Dracula: A Catch-up

This review covers what happens in episodes one to three of Dracula.

After daring to follow Hannibal Lecter's bloody footsteps, NBC have looked for another hit from the horror canon. Dracula re-imagines the fanged one as a newly arrived American entrepreneur, Alexander Grayson, pitched into Victorian London and taking on the oil-rich industrialists of the Order of the Dragon. Played by everyone's favourite rogering royal from the Tudors, Jonathan Rhys Meyers, the story is part steam-punk, part Coppola's vampire and full of romantic and political intrigue.

Here Jonathan Harker is a journalist working as Grayson's eyes and ears in high society, Mina is a qualifying doctor working for Professor Van Helsing, and the mainly British supporting cast make up the great and good of the Order, including Victoria Smurfit as a butt kicking vampire hunter. This is all surprisingly fresh and far from slavish to Stoker's novel, a relief to those of us who have read it and felt it was not that great a text.

Three episodes in, Van Helsing has posed a threat to the Order's oil interests by demonstrating a geothermal alternative and is taking on each one of them that are foolish enough to get in his way. Here Van Helsing is his ally, looking for a solution to help him walk in light and, Renfield his PA - arranging and fixing for him. Of course, Mina and Dracula feel a chill when their eyes meet and her plans to marry Jonathan hit a rocky patch through his chauvinism. Despite Grayson's attempts at marriage counselling, she starts to doubt whether his intentions are honourable.imageMeanwhile, Grayson has bewitched the huntress Smurfit and managed to avoid suspicion as the current vampire ravaging women in London. He has forced suicides and made an enemy of Lord Davenport, something that will figure large in episode four. There's been ravishings, lots of CGI blood and decapitations but nothing like the excess of Hannibal.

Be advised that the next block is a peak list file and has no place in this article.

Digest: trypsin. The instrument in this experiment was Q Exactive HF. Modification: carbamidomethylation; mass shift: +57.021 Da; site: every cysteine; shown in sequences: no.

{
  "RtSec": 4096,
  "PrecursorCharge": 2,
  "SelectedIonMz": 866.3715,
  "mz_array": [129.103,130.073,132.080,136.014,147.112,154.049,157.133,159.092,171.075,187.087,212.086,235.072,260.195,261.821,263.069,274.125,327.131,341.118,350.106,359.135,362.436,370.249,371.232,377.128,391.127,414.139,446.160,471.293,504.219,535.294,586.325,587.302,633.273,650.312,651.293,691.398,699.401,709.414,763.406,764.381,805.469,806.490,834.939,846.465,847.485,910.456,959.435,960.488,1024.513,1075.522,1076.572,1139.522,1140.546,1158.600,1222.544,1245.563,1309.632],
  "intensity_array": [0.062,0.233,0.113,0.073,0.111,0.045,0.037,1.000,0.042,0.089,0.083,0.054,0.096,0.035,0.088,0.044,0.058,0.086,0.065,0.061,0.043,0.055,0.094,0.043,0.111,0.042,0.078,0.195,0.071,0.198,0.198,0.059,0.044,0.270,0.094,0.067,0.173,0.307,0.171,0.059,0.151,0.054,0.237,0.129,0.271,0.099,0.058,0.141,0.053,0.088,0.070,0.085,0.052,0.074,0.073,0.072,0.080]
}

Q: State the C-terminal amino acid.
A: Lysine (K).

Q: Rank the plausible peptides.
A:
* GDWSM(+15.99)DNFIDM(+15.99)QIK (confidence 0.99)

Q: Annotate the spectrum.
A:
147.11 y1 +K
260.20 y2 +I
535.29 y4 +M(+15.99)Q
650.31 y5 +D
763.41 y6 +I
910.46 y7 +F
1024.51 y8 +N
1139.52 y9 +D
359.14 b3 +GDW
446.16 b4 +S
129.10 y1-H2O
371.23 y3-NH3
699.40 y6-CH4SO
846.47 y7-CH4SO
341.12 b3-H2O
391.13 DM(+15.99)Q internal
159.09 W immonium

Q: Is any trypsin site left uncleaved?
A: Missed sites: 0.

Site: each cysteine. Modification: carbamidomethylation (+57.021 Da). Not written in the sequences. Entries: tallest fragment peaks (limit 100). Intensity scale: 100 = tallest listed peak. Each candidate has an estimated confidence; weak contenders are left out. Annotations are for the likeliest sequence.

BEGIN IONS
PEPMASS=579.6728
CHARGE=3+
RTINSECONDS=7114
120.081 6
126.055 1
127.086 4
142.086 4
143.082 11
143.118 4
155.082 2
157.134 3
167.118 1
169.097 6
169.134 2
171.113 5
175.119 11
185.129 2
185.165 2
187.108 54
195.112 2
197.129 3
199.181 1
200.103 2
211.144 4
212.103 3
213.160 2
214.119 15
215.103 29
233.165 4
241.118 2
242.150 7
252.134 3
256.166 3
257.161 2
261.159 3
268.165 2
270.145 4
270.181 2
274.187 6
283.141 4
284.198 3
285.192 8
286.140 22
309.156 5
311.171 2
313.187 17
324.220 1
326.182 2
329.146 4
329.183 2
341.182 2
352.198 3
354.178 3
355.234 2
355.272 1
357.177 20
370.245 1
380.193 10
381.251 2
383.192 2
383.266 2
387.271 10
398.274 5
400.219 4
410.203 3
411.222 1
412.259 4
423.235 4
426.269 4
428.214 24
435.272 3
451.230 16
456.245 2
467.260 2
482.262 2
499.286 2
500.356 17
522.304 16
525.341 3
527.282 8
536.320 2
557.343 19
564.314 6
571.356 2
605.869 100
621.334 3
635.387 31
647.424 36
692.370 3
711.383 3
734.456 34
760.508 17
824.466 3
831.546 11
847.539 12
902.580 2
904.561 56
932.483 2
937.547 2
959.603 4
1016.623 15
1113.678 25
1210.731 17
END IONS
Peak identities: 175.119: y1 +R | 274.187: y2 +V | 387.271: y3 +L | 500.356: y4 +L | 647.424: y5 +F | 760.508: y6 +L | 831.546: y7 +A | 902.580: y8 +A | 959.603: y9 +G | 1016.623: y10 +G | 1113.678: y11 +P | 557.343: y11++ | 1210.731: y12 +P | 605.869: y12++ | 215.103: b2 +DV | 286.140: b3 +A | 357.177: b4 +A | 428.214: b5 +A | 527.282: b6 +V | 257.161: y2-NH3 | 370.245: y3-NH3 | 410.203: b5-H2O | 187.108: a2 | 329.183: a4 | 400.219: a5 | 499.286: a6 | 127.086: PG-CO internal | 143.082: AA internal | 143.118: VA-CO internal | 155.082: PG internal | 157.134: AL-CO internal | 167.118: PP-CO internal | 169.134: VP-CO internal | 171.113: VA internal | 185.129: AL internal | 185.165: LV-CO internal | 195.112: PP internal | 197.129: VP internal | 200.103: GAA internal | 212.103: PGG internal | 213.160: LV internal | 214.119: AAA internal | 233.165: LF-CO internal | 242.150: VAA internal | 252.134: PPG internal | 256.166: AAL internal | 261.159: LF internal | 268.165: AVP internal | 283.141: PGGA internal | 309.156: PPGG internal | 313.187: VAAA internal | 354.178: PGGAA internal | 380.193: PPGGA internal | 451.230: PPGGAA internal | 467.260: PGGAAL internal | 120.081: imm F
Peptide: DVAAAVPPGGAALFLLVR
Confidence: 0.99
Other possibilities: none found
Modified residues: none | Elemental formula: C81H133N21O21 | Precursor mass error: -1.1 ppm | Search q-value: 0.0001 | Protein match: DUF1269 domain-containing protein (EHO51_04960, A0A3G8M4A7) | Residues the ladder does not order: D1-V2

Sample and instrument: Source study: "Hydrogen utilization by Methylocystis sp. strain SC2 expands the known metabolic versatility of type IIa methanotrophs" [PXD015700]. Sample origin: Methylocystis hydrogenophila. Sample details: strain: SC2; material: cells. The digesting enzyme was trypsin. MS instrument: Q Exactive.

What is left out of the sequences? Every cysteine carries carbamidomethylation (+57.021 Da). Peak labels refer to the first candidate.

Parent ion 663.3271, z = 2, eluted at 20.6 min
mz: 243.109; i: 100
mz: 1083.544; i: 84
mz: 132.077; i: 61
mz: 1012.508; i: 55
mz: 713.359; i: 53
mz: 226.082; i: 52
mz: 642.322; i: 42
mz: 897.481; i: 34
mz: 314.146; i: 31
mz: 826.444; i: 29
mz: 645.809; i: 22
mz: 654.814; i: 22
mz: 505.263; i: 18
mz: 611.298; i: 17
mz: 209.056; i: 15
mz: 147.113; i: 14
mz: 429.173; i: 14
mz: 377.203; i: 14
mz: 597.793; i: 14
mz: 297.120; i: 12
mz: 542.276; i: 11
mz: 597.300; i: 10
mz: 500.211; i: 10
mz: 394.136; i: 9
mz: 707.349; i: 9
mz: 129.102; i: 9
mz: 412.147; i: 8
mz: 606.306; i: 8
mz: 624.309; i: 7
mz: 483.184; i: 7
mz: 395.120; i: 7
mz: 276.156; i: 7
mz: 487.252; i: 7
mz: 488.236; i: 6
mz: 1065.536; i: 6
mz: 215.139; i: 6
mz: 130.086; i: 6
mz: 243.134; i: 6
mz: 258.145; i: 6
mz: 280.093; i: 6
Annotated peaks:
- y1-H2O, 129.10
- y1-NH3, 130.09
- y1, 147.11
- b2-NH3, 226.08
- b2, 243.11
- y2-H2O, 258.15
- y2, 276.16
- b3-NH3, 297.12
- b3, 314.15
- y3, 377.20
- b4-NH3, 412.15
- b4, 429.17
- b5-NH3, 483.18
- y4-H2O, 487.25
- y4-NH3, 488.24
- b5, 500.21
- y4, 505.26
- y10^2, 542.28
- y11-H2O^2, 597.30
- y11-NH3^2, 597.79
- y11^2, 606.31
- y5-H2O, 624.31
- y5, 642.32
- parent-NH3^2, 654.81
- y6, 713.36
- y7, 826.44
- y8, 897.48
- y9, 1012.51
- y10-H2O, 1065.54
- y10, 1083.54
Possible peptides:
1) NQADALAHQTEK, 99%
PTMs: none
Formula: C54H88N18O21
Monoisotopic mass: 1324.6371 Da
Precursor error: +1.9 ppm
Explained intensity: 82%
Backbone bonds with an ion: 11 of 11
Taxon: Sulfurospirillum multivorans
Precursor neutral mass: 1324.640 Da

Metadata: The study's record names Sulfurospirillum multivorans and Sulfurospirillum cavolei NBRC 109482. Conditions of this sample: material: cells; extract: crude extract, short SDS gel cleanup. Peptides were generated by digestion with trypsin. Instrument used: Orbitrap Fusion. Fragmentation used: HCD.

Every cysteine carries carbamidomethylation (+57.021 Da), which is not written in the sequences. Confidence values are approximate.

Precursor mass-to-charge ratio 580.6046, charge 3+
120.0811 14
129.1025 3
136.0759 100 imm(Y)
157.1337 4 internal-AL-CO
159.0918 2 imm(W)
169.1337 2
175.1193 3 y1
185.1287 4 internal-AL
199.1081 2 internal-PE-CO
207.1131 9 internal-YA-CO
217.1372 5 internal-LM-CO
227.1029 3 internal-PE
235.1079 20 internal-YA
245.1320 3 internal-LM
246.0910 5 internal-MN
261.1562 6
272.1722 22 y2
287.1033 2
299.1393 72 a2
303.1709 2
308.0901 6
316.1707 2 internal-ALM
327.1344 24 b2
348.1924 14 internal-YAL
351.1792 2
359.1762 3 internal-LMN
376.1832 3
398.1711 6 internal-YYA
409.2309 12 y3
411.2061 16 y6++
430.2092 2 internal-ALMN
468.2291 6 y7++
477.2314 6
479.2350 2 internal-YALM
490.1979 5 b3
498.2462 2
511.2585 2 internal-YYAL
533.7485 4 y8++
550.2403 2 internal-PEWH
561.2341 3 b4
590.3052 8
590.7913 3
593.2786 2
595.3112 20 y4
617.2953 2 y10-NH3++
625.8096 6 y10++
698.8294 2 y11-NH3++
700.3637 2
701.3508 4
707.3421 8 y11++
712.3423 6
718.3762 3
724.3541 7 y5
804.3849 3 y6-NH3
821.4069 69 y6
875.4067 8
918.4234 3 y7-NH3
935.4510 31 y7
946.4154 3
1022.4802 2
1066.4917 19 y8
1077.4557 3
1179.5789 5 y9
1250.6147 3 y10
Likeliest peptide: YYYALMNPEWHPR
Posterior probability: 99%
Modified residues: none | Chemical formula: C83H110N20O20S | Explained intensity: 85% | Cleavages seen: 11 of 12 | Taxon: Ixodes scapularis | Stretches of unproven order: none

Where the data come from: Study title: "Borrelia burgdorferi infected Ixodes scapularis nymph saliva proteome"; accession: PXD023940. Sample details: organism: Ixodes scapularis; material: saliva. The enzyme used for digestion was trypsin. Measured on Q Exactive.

Rhys Meyers is hardly a towering hero of the action but his broody Machiavellian Dracula is a really good addition to the canon. Seeing De Gouw in such a decorative role is a shame after her efforts in Arrow, but she and the vampish, implicitly sapphic Lucy is a good choice for Katie McGrath whose cartoonish pouting performances in Merlin are perfect here. Still the real star is the production and well managed writing which avoids soap opera and keeps the setting front and centre. imageIt's just very well produced and performed and pretty entertaining so far. This season has 10 episodes and the audience has dropped in the States after a good opening, it'll be a shame if NBC don't invest in this show's future as they did with Hannibal.

You can catch Dracula on Sky Living on Mondays at 10



out of 10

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